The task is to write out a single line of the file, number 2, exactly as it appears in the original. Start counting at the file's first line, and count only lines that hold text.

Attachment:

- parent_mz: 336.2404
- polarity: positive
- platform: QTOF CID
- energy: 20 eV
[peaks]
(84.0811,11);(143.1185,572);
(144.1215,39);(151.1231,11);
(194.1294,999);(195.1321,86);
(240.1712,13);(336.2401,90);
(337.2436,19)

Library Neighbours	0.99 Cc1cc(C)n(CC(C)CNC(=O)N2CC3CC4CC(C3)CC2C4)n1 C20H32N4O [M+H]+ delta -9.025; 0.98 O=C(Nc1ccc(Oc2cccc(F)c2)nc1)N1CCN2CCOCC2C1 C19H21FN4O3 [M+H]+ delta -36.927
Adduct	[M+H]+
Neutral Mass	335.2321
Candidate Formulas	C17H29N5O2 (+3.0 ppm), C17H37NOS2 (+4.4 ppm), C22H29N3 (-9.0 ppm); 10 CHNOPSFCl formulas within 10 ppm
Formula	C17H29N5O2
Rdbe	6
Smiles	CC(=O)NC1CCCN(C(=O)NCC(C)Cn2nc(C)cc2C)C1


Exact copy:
- polarity: positive